Under LTA, a salaried taxpayer can claim expenses incurred towards domestic vacations such as the expense of travel tickets for the self and even the family. However, the tax exemption doesn’t include costs for the entire trip, like food, shopping and entertainment, among others. 

LTA exemption can be claimed under Section 10(5) of the Income Tax Act, 1961. It is available only for 2 journeys over a period of 4 years. The current block period started in January, 2018 and ends in December, 2021. The law allows you to carry over 1 journey if you didn’t claim it in a previous block. So, if you missed out on claiming two tax exemptions during the last block of 2014-17, then you can carry over one journey to the new block that began from 2018. This means that you can get a maximum of 3 tax exemptions on LTA in a block of 4 years. However, according to Income Tax rules, carry forward is allowed only when you make a claim in the first year of the block. 

Also, remember that LTA tax deductions are considered only for the shortest route to the destination and back. So, in case you’re entitled to an LTA of Rs. 40,000 but have claimed only Rs. 30,000 because that was the cost by the shortest route, the remaining Rs. 10,000 is added to your income and taxed according to your tax slab. 

LTA can be claimed under the following circumstances:

  1. Travel by train: In case your destination of choice is connected by train, the exemption is allowed on a train’s AC first-class tickets
  2. Travel by air:  In case your destination of choice is connected by air, the exemption is allowed on ticket fares of a national airline’s economy class.
  3. Other modes of travel: In case your destination of choice is not connected by air or rail, an amount equivalent to first-class, deluxe, or AC first-class fare, whichever is lower, can be claimed for exemption under LTA.

4. Children Education Allowance

Children education allowance is exempt from tax under the Income Tax Act, 1916. So in case you are getting a children education allowance from your employer then you can easily claim a tax exemption under the law. Do note that the maximum amount exempted from tax is Rs.100 per month or Rs.1,200 per annum for a maximum of up to 2 children.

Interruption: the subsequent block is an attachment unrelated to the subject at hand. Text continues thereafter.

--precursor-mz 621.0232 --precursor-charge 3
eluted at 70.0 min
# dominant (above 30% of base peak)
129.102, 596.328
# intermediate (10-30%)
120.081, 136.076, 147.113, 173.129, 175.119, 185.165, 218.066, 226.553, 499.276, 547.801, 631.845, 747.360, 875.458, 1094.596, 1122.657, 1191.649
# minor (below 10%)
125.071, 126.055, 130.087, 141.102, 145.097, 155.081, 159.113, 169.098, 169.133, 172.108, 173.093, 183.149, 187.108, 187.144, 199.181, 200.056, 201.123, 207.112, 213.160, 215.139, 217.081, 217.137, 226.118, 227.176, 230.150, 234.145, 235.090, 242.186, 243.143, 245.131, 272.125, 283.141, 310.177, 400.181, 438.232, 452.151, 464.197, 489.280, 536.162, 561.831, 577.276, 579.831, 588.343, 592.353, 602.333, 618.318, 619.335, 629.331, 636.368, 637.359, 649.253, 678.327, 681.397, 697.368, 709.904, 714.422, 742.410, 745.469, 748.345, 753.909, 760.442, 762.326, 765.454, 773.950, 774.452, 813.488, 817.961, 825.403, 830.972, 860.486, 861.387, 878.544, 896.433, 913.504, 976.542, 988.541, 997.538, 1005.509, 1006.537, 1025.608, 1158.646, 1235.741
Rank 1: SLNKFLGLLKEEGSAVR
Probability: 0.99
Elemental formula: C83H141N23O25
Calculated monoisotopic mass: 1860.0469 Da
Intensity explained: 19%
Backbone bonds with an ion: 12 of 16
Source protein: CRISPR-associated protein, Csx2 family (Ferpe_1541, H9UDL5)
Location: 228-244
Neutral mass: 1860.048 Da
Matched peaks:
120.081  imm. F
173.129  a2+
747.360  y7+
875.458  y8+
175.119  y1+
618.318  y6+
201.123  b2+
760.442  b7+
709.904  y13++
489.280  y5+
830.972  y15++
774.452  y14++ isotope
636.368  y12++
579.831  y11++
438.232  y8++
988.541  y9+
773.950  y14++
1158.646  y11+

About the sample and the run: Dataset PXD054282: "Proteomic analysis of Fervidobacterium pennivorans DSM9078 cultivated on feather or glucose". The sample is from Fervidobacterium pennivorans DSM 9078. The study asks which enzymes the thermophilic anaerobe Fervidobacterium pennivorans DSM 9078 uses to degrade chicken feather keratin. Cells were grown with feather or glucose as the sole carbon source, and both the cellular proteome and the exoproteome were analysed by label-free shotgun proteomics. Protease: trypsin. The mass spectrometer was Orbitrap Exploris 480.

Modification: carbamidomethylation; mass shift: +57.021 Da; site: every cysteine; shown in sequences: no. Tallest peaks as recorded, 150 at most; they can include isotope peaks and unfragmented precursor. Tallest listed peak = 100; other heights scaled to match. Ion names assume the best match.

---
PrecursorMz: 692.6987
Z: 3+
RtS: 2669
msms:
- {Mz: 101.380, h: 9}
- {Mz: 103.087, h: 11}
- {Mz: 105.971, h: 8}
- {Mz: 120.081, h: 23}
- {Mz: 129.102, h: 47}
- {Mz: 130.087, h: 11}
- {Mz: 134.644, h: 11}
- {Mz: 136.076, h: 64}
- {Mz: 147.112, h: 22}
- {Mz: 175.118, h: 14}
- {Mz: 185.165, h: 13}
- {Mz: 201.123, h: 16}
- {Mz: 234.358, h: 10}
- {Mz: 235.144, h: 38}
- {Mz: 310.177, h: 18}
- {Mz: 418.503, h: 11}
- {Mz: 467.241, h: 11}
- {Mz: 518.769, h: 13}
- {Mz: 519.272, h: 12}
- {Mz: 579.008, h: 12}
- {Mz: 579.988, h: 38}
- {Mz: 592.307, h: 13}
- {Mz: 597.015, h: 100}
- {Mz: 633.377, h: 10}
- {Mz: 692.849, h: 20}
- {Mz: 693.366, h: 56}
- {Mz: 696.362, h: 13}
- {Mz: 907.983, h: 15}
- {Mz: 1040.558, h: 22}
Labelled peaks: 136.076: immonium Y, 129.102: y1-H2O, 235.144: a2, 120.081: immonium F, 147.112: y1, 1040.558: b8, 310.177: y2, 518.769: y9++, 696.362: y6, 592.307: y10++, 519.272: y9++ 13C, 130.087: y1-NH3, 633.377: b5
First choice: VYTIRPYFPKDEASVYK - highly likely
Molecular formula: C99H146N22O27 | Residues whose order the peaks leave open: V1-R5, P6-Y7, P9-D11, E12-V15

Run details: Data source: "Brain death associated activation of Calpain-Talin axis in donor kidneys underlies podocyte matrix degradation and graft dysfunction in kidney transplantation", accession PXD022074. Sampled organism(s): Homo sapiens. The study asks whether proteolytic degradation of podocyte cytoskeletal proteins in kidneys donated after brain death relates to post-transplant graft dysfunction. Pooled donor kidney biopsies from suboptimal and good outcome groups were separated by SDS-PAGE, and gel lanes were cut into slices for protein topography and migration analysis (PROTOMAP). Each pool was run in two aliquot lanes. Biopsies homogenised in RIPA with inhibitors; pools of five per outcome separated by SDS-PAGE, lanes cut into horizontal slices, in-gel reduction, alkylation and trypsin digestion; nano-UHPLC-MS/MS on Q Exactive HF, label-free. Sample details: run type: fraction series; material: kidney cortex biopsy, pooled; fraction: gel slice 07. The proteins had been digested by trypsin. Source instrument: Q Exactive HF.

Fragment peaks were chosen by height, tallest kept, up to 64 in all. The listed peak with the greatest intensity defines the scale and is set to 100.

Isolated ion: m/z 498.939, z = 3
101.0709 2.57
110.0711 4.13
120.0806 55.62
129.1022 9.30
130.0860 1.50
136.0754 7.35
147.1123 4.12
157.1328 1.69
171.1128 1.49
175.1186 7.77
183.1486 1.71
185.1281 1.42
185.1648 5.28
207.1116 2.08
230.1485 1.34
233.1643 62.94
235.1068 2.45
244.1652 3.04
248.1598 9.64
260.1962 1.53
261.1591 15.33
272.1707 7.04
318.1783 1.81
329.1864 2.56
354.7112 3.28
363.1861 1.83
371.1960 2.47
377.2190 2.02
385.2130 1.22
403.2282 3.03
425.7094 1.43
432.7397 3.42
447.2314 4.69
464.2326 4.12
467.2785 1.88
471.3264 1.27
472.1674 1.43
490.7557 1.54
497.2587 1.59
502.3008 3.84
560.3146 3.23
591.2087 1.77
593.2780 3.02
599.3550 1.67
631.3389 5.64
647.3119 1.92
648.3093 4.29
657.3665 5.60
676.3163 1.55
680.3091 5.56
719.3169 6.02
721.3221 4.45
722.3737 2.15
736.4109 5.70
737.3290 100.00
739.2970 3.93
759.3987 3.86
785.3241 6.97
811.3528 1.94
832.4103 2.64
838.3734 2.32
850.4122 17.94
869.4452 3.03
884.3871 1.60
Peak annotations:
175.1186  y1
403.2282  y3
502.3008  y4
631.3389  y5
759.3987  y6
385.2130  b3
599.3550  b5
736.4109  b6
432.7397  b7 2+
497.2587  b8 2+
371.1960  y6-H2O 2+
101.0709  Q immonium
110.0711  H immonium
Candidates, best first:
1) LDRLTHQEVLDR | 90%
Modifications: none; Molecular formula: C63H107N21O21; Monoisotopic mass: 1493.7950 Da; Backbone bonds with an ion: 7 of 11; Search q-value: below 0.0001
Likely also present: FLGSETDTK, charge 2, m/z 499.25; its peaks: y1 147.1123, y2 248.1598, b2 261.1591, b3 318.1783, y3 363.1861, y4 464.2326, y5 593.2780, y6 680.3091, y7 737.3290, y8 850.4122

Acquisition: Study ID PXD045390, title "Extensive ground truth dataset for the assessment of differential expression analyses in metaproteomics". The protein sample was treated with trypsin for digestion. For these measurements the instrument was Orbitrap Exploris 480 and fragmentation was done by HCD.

Other than this when it comes to the education of your children, you can also claim deductions for the fees paid under Section 80C.

5. Encashment of Leaves

Most employers give all their employees a certain no. of days which can be claimed as leaves. However, in case a person does not claim these leaves, many employers also give their employees the option for en-cashing these leaves i.e. the employers pays extra to the employees for the leaves which were allowed to be taken but were not taken.

This amount received as Leave Encashment is also allowed to be claimed as an exemption up to a certain extent.

Leave encashment comes into play when an employee doesn’t avail the eligible leaves to them, and there is a provision to cash those leaves. This exemption depends on the employer providing this benefit, as some employers allow you to carry forward such leave within limits and do not provide encashment. Many employers who provide for leave encashment do so with limits on the encashment. The amount received as compensation for leave days accumulated is referred to as leave encashment, and it is taxable as salary, but there are conditions when this is tax-exempt to employees. 

Central and State government employees can fully avail leave encashment as it is tax-exempt for them. 

In the case of non-government employees, the least of the following three is exempt.

  1. 10 months average salary preceding retirement or resignation (where average salary includes basic and DA and excludes perquisites and allowances)
  2. Leave encashment actually received. (this is further subject to a limit of Rs 3 lakh for retirements after 02.04.1998)